Leading Article: To travel is often better than to return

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The Independent Online
ADVENTURES come in three parts: preparation, the experience itself, and return. Preparation is often tedious, though alleviated by a sense of pleasurable anticipation. With luck, the experience itself lives up to expectations. What few adventurers expect is that returning home will be so difficult. For many of the 179 participants in the British Steel Challenge round-the-world amateur sailing race, coming home seems to have been the hardest part; in their case, not just because they had been through such memorable experiences, but also because their lives at sea over eight months had been so structured.

For all the wildness of the porpoise- laden seas through which their yachts sailed, the competitors had become semi-institutionalised, fulfilling clearly defined tasks, and to a large extent depending on each other. On their return they found themselves back amid banal reality and obliged to take all the decisions of daily life.

Given that the aim of adventurers is to pit themselves against nature and to raise their consciousness by experiencing something wholly new, it is hardly surprising that many, on completing a long trip, cannot bear the thought of returning to the grind of quotidian bread- winning, the seeming futility and emptiness of which have been exposed by what they have undergone. The contrast between the peaks they have scaled and the dismal plain to which they have returned is too painful. They face the choice of reluctantly reverting to mundane employment, while perhaps planning the next adventure; trying to find a new job closer in spirit to what they have been through; or 'opting out'. In the Seventies, running a smallholding in Herefordshire was popular. Today's New Age travellers are a sub-species of those pioneers, even if more have had their minds blown by drugs than by adventure holidays.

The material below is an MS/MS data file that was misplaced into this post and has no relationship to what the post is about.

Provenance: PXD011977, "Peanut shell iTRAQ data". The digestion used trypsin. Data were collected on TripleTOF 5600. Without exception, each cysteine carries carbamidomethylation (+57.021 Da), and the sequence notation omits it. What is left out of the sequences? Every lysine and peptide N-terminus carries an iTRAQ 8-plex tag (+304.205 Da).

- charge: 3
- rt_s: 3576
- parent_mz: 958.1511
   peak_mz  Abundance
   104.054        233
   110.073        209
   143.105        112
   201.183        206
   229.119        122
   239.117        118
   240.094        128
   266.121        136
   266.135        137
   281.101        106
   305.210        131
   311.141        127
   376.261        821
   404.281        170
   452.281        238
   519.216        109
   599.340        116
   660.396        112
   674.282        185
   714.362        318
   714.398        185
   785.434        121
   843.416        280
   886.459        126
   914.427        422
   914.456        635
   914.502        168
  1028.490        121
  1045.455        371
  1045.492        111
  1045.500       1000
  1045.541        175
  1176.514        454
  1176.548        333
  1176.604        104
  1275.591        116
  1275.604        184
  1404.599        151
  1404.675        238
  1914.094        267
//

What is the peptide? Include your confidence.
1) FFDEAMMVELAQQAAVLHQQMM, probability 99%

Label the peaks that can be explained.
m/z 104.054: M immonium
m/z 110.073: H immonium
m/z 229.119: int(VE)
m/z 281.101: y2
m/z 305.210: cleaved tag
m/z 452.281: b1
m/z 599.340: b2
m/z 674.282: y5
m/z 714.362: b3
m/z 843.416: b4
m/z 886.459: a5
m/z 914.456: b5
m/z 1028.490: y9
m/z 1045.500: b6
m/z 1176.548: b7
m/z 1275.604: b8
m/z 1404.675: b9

For Chay Blyth, organiser of the round-the-world race, facing danger in a hostile natural environment is the best way of achieving a new perspective on life. Though more likely to be fatal, driving the wrong way up the M1 would not achieve the same result - even if a taste for danger lies behind most such acts of madness. Nor is confronting danger the only way to find the path to a more fulfilling life. To some, religion is the great adventure. To others, the way is revealed through long illness: nothing concentrates the mind like being obliged to lie still, staring at the ceiling for several months.

From such experiences, too, it is hard to return to everyday life. They may be painful as well as exhilarating. But those who make such journeys, including the latest circumnavigators, gain the courage to re-examine their lives, so opening doors to greater self-fulfilment.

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